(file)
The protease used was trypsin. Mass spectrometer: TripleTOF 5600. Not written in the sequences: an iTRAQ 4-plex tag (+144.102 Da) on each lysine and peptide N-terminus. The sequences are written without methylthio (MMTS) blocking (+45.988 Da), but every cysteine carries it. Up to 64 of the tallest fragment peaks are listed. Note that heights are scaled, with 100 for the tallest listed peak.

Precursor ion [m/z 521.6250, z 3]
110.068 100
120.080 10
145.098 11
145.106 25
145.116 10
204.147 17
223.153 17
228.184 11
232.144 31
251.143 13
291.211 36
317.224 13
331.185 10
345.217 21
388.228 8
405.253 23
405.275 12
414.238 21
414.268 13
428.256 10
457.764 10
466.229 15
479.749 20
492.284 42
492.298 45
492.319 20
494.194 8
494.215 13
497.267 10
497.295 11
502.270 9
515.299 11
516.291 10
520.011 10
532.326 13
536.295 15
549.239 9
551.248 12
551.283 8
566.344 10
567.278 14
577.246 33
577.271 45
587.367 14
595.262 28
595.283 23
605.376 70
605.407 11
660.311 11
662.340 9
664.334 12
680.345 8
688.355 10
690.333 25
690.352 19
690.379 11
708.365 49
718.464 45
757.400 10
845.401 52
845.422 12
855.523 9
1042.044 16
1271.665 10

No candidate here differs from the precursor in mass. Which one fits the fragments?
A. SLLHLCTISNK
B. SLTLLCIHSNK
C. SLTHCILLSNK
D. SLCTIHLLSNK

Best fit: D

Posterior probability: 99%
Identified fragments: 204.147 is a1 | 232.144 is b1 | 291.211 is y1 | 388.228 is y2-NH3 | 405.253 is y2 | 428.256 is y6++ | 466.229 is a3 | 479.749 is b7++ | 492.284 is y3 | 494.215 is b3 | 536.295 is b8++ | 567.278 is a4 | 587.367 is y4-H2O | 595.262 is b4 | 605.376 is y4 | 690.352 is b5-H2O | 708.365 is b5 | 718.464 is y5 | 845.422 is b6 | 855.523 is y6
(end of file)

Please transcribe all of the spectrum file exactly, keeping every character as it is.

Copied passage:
The protease used was trypsin. Mass spectrometer: TripleTOF 5600. Not written in the sequences: an iTRAQ 4-plex tag (+144.102 Da) on each lysine and peptide N-terminus. The sequences are written without methylthio (MMTS) blocking (+45.988 Da), but every cysteine carries it. Up to 64 of the tallest fragment peaks are listed. Note that heights are scaled, with 100 for the tallest listed peak.

Precursor ion [m/z 521.6250, z 3]
110.068 100
120.080 10
145.098 11
145.106 25
145.116 10
204.147 17
223.153 17
228.184 11
232.144 31
251.143 13
291.211 36
317.224 13
331.185 10
345.217 21
388.228 8
405.253 23
405.275 12
414.238 21
414.268 13
428.256 10
457.764 10
466.229 15
479.749 20
492.284 42
492.298 45
492.319 20
494.194 8
494.215 13
497.267 10
497.295 11
502.270 9
515.299 11
516.291 10
520.011 10
532.326 13
536.295 15
549.239 9
551.248 12
551.283 8
566.344 10
567.278 14
577.246 33
577.271 45
587.367 14
595.262 28
595.283 23
605.376 70
605.407 11
660.311 11
662.340 9
664.334 12
680.345 8
688.355 10
690.333 25
690.352 19
690.379 11
708.365 49
718.464 45
757.400 10
845.401 52
845.422 12
855.523 9
1042.044 16
1271.665 10

No candidate here differs from the precursor in mass. Which one fits the fragments?
A. SLLHLCTISNK
B. SLTLLCIHSNK
C. SLTHCILLSNK
D. SLCTIHLLSNK

Best fit: D

Posterior probability: 99%
Identified fragments: 204.147 is a1 | 232.144 is b1 | 291.211 is y1 | 388.228 is y2-NH3 | 405.253 is y2 | 428.256 is y6++ | 466.229 is a3 | 479.749 is b7++ | 492.284 is y3 | 494.215 is b3 | 536.295 is b8++ | 567.278 is a4 | 587.367 is y4-H2O | 595.262 is b4 | 605.376 is y4 | 690.352 is b5-H2O | 708.365 is b5 | 718.464 is y5 | 845.422 is b6 | 855.523 is y6